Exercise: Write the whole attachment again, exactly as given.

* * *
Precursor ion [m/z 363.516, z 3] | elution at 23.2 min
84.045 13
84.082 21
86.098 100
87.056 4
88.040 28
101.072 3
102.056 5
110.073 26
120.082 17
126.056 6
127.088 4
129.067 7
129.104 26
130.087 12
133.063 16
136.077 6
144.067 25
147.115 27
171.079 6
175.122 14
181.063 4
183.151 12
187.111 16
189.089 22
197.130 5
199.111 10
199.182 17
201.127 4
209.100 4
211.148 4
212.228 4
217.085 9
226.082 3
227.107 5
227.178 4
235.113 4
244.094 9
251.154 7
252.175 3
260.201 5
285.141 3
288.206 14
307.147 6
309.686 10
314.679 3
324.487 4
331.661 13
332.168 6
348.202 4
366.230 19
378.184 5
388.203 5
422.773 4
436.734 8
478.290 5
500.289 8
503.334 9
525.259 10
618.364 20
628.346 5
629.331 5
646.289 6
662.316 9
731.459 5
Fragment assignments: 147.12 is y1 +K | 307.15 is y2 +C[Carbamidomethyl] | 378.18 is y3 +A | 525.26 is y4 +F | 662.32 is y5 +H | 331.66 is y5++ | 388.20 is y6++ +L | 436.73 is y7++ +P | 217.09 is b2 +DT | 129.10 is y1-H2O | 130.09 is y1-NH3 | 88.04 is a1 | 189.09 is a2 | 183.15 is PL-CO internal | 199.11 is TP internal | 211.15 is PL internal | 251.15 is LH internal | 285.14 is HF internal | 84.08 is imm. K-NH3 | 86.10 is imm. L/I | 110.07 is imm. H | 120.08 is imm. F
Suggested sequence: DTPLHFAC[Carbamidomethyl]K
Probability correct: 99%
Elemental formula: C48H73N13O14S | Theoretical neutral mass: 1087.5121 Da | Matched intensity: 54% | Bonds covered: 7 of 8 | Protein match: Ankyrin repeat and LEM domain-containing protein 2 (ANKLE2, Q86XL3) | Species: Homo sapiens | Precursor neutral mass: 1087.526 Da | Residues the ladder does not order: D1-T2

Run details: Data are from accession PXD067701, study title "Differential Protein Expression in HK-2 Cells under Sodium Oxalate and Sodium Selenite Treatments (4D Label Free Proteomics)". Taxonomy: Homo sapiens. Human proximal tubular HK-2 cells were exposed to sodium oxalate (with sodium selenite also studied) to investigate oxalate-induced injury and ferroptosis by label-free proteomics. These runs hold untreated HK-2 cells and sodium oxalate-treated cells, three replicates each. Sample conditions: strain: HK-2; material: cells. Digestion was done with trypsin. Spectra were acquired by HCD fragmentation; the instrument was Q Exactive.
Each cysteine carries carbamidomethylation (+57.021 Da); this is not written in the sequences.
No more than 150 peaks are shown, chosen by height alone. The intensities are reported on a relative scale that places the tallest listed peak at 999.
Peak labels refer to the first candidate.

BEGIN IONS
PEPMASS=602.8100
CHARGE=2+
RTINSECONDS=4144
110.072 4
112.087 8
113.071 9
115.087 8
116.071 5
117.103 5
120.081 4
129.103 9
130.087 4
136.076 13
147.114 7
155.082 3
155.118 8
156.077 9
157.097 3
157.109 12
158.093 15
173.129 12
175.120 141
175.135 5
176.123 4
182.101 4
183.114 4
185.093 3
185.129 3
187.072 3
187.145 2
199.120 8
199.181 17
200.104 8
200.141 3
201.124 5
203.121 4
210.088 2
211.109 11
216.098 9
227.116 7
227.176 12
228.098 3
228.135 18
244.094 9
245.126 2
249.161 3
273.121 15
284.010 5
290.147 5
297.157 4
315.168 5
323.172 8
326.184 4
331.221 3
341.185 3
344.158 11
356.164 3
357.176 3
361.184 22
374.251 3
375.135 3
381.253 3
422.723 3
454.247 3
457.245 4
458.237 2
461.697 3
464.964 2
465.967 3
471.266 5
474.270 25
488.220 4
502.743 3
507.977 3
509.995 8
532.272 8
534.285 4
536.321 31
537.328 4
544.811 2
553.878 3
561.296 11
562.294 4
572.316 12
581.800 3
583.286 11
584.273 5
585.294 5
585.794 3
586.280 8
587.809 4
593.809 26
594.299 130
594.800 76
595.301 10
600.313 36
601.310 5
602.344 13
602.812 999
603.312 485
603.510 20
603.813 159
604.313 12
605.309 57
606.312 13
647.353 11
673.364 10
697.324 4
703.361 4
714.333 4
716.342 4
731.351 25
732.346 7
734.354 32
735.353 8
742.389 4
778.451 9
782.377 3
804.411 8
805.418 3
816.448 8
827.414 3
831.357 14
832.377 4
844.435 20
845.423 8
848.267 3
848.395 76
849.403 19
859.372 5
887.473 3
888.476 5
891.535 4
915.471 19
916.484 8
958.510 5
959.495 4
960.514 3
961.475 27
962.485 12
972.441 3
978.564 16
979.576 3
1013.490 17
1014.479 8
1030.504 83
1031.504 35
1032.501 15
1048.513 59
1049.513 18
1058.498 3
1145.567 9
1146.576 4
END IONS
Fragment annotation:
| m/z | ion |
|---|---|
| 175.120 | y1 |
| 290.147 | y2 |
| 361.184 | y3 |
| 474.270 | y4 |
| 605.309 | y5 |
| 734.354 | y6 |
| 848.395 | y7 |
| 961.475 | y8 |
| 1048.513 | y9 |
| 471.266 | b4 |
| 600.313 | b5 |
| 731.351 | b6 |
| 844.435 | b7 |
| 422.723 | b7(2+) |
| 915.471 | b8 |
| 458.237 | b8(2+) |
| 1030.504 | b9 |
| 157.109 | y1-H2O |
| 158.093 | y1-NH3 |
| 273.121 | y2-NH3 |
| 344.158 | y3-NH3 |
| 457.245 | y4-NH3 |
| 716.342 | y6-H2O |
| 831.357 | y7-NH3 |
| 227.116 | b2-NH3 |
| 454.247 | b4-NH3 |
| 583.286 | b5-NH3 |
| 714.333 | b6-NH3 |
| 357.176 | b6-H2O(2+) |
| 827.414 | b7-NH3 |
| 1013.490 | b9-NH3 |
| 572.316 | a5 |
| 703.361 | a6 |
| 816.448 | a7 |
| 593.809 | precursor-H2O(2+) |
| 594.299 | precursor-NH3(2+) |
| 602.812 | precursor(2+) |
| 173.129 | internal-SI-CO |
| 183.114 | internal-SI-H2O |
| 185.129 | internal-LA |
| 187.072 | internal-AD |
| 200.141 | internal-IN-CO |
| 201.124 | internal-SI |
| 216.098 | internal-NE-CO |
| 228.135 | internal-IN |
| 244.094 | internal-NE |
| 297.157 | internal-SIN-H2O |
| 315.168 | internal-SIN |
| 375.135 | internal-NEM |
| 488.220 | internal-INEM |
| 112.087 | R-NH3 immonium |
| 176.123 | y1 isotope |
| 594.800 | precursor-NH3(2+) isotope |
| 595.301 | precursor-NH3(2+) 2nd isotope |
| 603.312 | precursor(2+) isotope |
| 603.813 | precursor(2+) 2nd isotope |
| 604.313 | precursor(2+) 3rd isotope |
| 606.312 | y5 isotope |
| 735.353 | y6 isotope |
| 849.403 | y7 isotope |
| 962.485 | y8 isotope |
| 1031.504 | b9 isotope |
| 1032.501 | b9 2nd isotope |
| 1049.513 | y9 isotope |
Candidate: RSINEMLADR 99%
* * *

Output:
Precursor ion [m/z 363.516, z 3] | elution at 23.2 min
84.045 13
84.082 21
86.098 100
87.056 4
88.040 28
101.072 3
102.056 5
110.073 26
120.082 17
126.056 6
127.088 4
129.067 7
129.104 26
130.087 12
133.063 16
136.077 6
144.067 25
147.115 27
171.079 6
175.122 14
181.063 4
183.151 12
187.111 16
189.089 22
197.130 5
199.111 10
199.182 17
201.127 4
209.100 4
211.148 4
212.228 4
217.085 9
226.082 3
227.107 5
227.178 4
235.113 4
244.094 9
251.154 7
252.175 3
260.201 5
285.141 3
288.206 14
307.147 6
309.686 10
314.679 3
324.487 4
331.661 13
332.168 6
348.202 4
366.230 19
378.184 5
388.203 5
422.773 4
436.734 8
478.290 5
500.289 8
503.334 9
525.259 10
618.364 20
628.346 5
629.331 5
646.289 6
662.316 9
731.459 5
Fragment assignments: 147.12 is y1 +K | 307.15 is y2 +C[Carbamidomethyl] | 378.18 is y3 +A | 525.26 is y4 +F | 662.32 is y5 +H | 331.66 is y5++ | 388.20 is y6++ +L | 436.73 is y7++ +P | 217.09 is b2 +DT | 129.10 is y1-H2O | 130.09 is y1-NH3 | 88.04 is a1 | 189.09 is a2 | 183.15 is PL-CO internal | 199.11 is TP internal | 211.15 is PL internal | 251.15 is LH internal | 285.14 is HF internal | 84.08 is imm. K-NH3 | 86.10 is imm. L/I | 110.07 is imm. H | 120.08 is imm. F
Suggested sequence: DTPLHFAC[Carbamidomethyl]K
Probability correct: 99%
Elemental formula: C48H73N13O14S | Theoretical neutral mass: 1087.5121 Da | Matched intensity: 54% | Bonds covered: 7 of 8 | Protein match: Ankyrin repeat and LEM domain-containing protein 2 (ANKLE2, Q86XL3) | Species: Homo sapiens | Precursor neutral mass: 1087.526 Da | Residues the ladder does not order: D1-T2

Run details: Data are from accession PXD067701, study title "Differential Protein Expression in HK-2 Cells under Sodium Oxalate and Sodium Selenite Treatments (4D Label Free Proteomics)". Taxonomy: Homo sapiens. Human proximal tubular HK-2 cells were exposed to sodium oxalate (with sodium selenite also studied) to investigate oxalate-induced injury and ferroptosis by label-free proteomics. These runs hold untreated HK-2 cells and sodium oxalate-treated cells, three replicates each. Sample conditions: strain: HK-2; material: cells. Digestion was done with trypsin. Spectra were acquired by HCD fragmentation; the instrument was Q Exactive.
Each cysteine carries carbamidomethylation (+57.021 Da); this is not written in the sequences.
No more than 150 peaks are shown, chosen by height alone. The intensities are reported on a relative scale that places the tallest listed peak at 999.
Peak labels refer to the first candidate.

BEGIN IONS
PEPMASS=602.8100
CHARGE=2+
RTINSECONDS=4144
110.072 4
112.087 8
113.071 9
115.087 8
116.071 5
117.103 5
120.081 4
129.103 9
130.087 4
136.076 13
147.114 7
155.082 3
155.118 8
156.077 9
157.097 3
157.109 12
158.093 15
173.129 12
175.120 141
175.135 5
176.123 4
182.101 4
183.114 4
185.093 3
185.129 3
187.072 3
187.145 2
199.120 8
199.181 17
200.104 8
200.141 3
201.124 5
203.121 4
210.088 2
211.109 11
216.098 9
227.116 7
227.176 12
228.098 3
228.135 18
244.094 9
245.126 2
249.161 3
273.121 15
284.010 5
290.147 5
297.157 4
315.168 5
323.172 8
326.184 4
331.221 3
341.185 3
344.158 11
356.164 3
357.176 3
361.184 22
374.251 3
375.135 3
381.253 3
422.723 3
454.247 3
457.245 4
458.237 2
461.697 3
464.964 2
465.967 3
471.266 5
474.270 25
488.220 4
502.743 3
507.977 3
509.995 8
532.272 8
534.285 4
536.321 31
537.328 4
544.811 2
553.878 3
561.296 11
562.294 4
572.316 12
581.800 3
583.286 11
584.273 5
585.294 5
585.794 3
586.280 8
587.809 4
593.809 26
594.299 130
594.800 76
595.301 10
600.313 36
601.310 5
602.344 13
602.812 999
603.312 485
603.510 20
603.813 159
604.313 12
605.309 57
606.312 13
647.353 11
673.364 10
697.324 4
703.361 4
714.333 4
716.342 4
731.351 25
732.346 7
734.354 32
735.353 8
742.389 4
778.451 9
782.377 3
804.411 8
805.418 3
816.448 8
827.414 3
831.357 14
832.377 4
844.435 20
845.423 8
848.267 3
848.395 76
849.403 19
859.372 5
887.473 3
888.476 5
891.535 4
915.471 19
916.484 8
958.510 5
959.495 4
960.514 3
961.475 27
962.485 12
972.441 3
978.564 16
979.576 3
1013.490 17
1014.479 8
1030.504 83
1031.504 35
1032.501 15
1048.513 59
1049.513 18
1058.498 3
1145.567 9
1146.576 4
END IONS
Fragment annotation:
| m/z | ion |
|---|---|
| 175.120 | y1 |
| 290.147 | y2 |
| 361.184 | y3 |
| 474.270 | y4 |
| 605.309 | y5 |
| 734.354 | y6 |
| 848.395 | y7 |
| 961.475 | y8 |
| 1048.513 | y9 |
| 471.266 | b4 |
| 600.313 | b5 |
| 731.351 | b6 |
| 844.435 | b7 |
| 422.723 | b7(2+) |
| 915.471 | b8 |
| 458.237 | b8(2+) |
| 1030.504 | b9 |
| 157.109 | y1-H2O |
| 158.093 | y1-NH3 |
| 273.121 | y2-NH3 |
| 344.158 | y3-NH3 |
| 457.245 | y4-NH3 |
| 716.342 | y6-H2O |
| 831.357 | y7-NH3 |
| 227.116 | b2-NH3 |
| 454.247 | b4-NH3 |
| 583.286 | b5-NH3 |
| 714.333 | b6-NH3 |
| 357.176 | b6-H2O(2+) |
| 827.414 | b7-NH3 |
| 1013.490 | b9-NH3 |
| 572.316 | a5 |
| 703.361 | a6 |
| 816.448 | a7 |
| 593.809 | precursor-H2O(2+) |
| 594.299 | precursor-NH3(2+) |
| 602.812 | precursor(2+) |
| 173.129 | internal-SI-CO |
| 183.114 | internal-SI-H2O |
| 185.129 | internal-LA |
| 187.072 | internal-AD |
| 200.141 | internal-IN-CO |
| 201.124 | internal-SI |
| 216.098 | internal-NE-CO |
| 228.135 | internal-IN |
| 244.094 | internal-NE |
| 297.157 | internal-SIN-H2O |
| 315.168 | internal-SIN |
| 375.135 | internal-NEM |
| 488.220 | internal-INEM |
| 112.087 | R-NH3 immonium |
| 176.123 | y1 isotope |
| 594.800 | precursor-NH3(2+) isotope |
| 595.301 | precursor-NH3(2+) 2nd isotope |
| 603.312 | precursor(2+) isotope |
| 603.813 | precursor(2+) 2nd isotope |
| 604.313 | precursor(2+) 3rd isotope |
| 606.312 | y5 isotope |
| 735.353 | y6 isotope |
| 849.403 | y7 isotope |
| 962.485 | y8 isotope |
| 1031.504 | b9 isotope |
| 1032.501 | b9 2nd isotope |
| 1049.513 | y9 isotope |
Candidate: RSINEMLADR 99%